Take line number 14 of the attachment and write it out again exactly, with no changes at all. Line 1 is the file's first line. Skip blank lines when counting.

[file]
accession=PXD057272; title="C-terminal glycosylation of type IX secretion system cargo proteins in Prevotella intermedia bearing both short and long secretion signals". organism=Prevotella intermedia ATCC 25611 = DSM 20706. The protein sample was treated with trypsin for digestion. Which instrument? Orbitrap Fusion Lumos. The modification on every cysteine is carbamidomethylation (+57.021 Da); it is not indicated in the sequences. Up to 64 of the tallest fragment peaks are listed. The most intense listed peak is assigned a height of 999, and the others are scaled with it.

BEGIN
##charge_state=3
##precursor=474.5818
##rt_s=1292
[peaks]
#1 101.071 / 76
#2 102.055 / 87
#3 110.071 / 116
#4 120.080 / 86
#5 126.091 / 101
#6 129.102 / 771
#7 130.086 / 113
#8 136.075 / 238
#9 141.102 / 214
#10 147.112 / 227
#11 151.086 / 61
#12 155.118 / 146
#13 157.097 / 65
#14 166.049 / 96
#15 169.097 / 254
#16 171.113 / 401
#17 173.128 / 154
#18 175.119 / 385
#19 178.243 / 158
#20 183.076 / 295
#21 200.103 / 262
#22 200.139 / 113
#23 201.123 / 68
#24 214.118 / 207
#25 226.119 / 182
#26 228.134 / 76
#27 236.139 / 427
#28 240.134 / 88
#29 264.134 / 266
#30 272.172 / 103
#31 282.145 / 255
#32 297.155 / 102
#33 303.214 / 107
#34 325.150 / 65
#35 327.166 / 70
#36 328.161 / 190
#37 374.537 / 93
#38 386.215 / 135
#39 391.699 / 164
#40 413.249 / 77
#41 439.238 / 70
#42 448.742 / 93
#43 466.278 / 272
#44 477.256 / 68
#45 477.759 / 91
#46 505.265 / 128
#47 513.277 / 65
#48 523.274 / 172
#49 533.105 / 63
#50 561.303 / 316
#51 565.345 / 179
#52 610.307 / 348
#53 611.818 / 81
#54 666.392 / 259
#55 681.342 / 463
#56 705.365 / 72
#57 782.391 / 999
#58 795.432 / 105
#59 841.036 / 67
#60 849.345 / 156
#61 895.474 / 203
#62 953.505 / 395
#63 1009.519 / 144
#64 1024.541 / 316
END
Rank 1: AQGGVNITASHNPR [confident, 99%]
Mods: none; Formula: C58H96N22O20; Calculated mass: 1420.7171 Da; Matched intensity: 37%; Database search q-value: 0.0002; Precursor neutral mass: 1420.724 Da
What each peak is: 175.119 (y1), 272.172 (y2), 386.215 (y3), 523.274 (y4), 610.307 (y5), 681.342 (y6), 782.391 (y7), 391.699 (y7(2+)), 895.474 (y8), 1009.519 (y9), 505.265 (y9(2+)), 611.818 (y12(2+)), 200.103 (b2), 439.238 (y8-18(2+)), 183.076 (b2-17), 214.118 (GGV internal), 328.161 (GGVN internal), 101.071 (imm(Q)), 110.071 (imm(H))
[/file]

#8 136.075 / 238